Tawaki monitoring has revealed steady breeding during seasons 2019-2021.
This is despite a major mast event with massive seedfall in autumn 2019. Mast events with abundant seeds available support mouse plagues, followed by rat plagues feeding on mice, followed by stoat plagues feeding on rats. As seeds gradually rot or germinate, rodent numbers fall and stoats seek prey elsewhere, commonly native birds.
The Trust feared that stoats would overrun colonies of tawaki, or Fiordland crested penguins, in either the 2019 or 2020 season, a lag between rat and then stoat plague numbers being common. Stoats will prey on tawaki eggs or chicks and, in 2016, stoats were abundant in the Jackson Head area, virtually wiping out all chicks that year. Fortunately for the penguins, over the past three years, presence of and predation by stoats has remained low.
When the Trust first started monitoring tawaki nests in 2014, the aim was to establish which predator, if any, was responsible for an apparent decline in the number of penguins. The link of a mast event to a stoat plague in 2016 appeared to be the main risk to breeding success, but with evidence in only one year of four for the study, further evidence would be useful.
In 2019, the Trust switched focus to monitoring breeding success with fortnightly checks as well as monitoring stoat numbers. The aim was to determine if there were any trends year to year, or between the colonies; and to better understand the link between mast events and stoat populations and predation as well as to methods of predator control.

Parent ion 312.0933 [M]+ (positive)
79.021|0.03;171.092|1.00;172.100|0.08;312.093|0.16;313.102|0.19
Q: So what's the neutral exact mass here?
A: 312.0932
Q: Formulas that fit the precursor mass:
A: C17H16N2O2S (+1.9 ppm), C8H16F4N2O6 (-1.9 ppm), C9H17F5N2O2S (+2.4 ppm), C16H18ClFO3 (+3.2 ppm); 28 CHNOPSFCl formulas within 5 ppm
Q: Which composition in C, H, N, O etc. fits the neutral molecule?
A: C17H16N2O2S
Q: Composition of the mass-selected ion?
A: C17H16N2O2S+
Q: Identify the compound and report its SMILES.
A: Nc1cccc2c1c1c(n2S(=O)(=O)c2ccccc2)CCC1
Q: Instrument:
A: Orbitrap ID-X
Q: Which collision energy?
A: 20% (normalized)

Key conclusions for three year study to date are as follows:
- Breeding success was high at all three colonies for all three years, with no obvious differences or trends between years or between colonies.
- Stoats were present at all three colonies at different times, however at low numbers, and are likely responsible for a few tawaki nest failures.
- The mast event of 2018-19 did not result in any observable increase in stoat numbers in the colonies in either the 2019 or 2020 seasons.
- Lack of food did not appear to be an issue for breeding tawaki during the study period.
The latter point relating to food supply relates to the 2015 year when most chicks failed to survive due to starvation. Adults were foraging over long distances and unable to provide sufficient or timely nutrition. The lack of prey food was linked to El Niño conditions off the West Coast and cold water feeding grounds being out of reach.
The review of the three season study is available as a pdf ( 7 pages): WCPT Tawaki monitoring programme report – 2019-2021 seasons
Videos from some of the monitoring cameras will be added to our Vimeo page, including this one showing chicks gathering or crèching.